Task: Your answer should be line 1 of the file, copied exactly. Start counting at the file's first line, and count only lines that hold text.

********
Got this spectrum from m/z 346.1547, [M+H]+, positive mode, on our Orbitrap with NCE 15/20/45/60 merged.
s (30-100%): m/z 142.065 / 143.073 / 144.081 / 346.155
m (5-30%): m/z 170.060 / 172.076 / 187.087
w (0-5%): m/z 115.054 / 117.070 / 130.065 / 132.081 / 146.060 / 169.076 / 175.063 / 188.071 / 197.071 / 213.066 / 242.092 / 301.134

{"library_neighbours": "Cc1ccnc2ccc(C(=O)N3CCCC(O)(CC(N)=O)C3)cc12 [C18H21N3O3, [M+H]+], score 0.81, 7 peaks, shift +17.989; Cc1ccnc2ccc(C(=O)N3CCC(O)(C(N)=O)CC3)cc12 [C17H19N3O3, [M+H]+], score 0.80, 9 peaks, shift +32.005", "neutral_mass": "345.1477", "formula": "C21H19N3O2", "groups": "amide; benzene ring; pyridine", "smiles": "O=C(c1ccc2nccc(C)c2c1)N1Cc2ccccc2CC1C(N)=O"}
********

Got this spectrum from m/z 346.1547, [M+H]+, positive mode, on our Orbitrap with NCE 15/20/45/60 merged.